It’s the end of the year again, which means that once again everybody is going to at least think about making some major life changes. Eat right, exercise, stop smoking, read more, finally buy that walrus you’ve been talking about getting for five years – I don’t know what your particular resolutions are going to be, but I hope that the walrus thing is among them.
Typically, the resolutions we make take us exactly nowhere, so much so that according to at least one article, 80% of us will quit trying to accomplish whatever we were trying to accomplish by the second week of February.
I’m sure you’ve heard plenty of advice about how to make or break a habit. The standard one is that it takes 21 days to form a new habit (a conveniently round number weeks-wise that I’ve always been somewhat suspicious of), so all you need to do is stick with it for 3 weeks and you’ll be set. Except that for most of us, that isn’t anywhere near enough.
So if you are interested in making any changes of any kind to your life, your marriage, your job, your health, or your exotic animal collection, here are some things to keep in mind as you go about next year’s personal transformation.
Decide If You Actually Want The Thing You Say You Want?
This is probably the most important part of changing ourselves, and it’s the easiest one to ignore. You want to lose weight? Maybe. Or maybe you’re just saying that because you think you’re supposed to, or because your doctor or a family member said you should. But do you really care about it? I’d argue that the vast majority of the time we fail to make or break a new habit, it’s because we’ve subconsciously decided that the reward we’re seeking isn’t worth the headache of making an alteration to our current way of being. For example, I occasionally bite my nails. It’s a terrible habit, one I’ve had since I was 6 or 7, and every so often I vow to stop doing it. Sometimes I do, maybe even for months at a time. But eventually I slip back, and I’ve finally realized that it’s because I’ve decided there’s no real negative consequences for me. I’m not a hand model, nobody else seems to notice, and if they do they haven’t said anything, so I don’t feel any urgency to change my ways. (This, incidentally, is the reason that so many people decide to lose weight after they’ve been diagnosed with a medical issue or are no longer able to do things they enjoy doing, instead of getting ahead of the issue before it’s an actual issue.) Bottom line, if you don’t truly want the thing you’re striving for, then you are unlikely to get there. So if you’re picking goals for the new year, pick ones that actually matter to you.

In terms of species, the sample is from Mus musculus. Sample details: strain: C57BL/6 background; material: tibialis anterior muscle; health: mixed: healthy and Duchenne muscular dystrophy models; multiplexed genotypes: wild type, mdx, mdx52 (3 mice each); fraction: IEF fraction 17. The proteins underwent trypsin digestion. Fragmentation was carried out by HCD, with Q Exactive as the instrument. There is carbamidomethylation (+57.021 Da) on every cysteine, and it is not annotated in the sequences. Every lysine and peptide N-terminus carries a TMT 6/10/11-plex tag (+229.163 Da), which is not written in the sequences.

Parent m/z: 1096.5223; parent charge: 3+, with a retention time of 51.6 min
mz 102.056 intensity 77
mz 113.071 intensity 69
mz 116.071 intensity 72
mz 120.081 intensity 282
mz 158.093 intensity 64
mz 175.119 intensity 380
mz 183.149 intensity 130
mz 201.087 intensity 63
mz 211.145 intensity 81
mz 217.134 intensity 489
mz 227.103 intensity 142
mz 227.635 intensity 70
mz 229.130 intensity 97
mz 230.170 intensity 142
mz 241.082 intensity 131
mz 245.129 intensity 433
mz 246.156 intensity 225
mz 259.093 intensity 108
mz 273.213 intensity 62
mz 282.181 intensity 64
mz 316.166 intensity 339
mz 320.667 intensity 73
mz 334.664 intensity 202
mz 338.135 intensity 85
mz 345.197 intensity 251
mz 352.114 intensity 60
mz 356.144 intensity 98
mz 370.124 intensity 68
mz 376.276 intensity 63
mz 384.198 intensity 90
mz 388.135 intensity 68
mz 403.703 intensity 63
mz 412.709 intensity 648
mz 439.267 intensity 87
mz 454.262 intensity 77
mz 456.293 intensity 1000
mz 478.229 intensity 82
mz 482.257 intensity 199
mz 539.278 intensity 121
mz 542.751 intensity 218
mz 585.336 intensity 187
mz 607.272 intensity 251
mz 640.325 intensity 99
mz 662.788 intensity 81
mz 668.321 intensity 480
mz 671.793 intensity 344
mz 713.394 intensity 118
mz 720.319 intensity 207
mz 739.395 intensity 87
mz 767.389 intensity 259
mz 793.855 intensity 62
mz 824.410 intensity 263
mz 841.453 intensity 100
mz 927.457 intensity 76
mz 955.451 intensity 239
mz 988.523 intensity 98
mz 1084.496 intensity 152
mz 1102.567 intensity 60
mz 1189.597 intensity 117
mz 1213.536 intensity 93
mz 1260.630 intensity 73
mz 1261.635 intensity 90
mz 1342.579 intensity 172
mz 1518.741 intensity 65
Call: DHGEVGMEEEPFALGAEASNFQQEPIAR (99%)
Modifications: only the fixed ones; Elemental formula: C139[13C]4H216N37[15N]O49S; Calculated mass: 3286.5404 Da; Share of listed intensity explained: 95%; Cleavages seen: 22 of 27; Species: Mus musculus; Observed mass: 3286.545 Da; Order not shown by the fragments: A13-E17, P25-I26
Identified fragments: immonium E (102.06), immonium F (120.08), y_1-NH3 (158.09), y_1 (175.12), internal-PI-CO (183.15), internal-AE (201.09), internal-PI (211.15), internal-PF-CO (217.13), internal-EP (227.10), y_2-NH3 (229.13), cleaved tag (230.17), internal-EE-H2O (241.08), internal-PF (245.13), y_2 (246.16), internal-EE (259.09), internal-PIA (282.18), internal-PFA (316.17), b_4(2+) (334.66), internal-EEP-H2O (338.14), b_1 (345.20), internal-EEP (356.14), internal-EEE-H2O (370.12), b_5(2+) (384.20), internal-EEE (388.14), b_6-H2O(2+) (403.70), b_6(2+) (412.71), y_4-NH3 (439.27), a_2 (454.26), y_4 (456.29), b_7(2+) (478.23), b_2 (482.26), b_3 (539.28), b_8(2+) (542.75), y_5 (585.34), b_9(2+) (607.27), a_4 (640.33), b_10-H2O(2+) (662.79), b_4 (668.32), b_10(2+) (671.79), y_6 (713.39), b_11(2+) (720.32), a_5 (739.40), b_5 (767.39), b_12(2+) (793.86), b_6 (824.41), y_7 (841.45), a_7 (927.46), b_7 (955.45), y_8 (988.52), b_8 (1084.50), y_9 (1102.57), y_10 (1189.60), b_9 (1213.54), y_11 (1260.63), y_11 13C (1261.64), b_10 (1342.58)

Do You Know How To Do Whatever You’ve Set Out To Do?
“Get a better job” is a great goal, but it’s not going to take you very far if that’s the entirety of your plan. What kind of job do you want? What steps do you need to take to find one? Is your resume up-to-date? Do you need some additional education? Are you willing to move? There are a lot of factors that go into any significant life decision – quitting smoking might require you to change who you spend time with, for example, just like learning to play an instrument might require you to find a teacher who can work around your schedule. If you don’t know how to do what you want to do, you’re more likely to get stuck somewhere early in the process. And if you’re like 80% of us, then about the second week of February you’ll decide that the goal you set is too complicated to keep pursuing. So after you’ve decided you actually want the thing you’re going for, figure out how to get there.
Do You Have a Support Network?
Very few of us can do anything on our own; indeed, the myth of the “self-made” individual is one of the more destructive parts of the American ethos. This article, for example, would reach exactly zero people if my team wasn’t there to design and manage our marketing strategy, and my speaking career would be a shell of what it currently is without the woman who manages client relationships and contract negotiations. It’s not failure to need other people to help us move forward; it’s human. Is it possible to make great changes without outside support? Absolutely. But it’s a hell of a lot harder. (Side note – imagine how much more difficult some of the things in your life would be without a bunch of random strangers creating all those “How-To” videos on YouTube.) So find some friends, family, colleagues, and/or online connections to help cheer you on as you move toward your goal.
True desire, a decent plan, and a little support. That’s the real secret to making (or breaking) your habits. I hope you find this helpful, and I hope you have a wonderful 2020!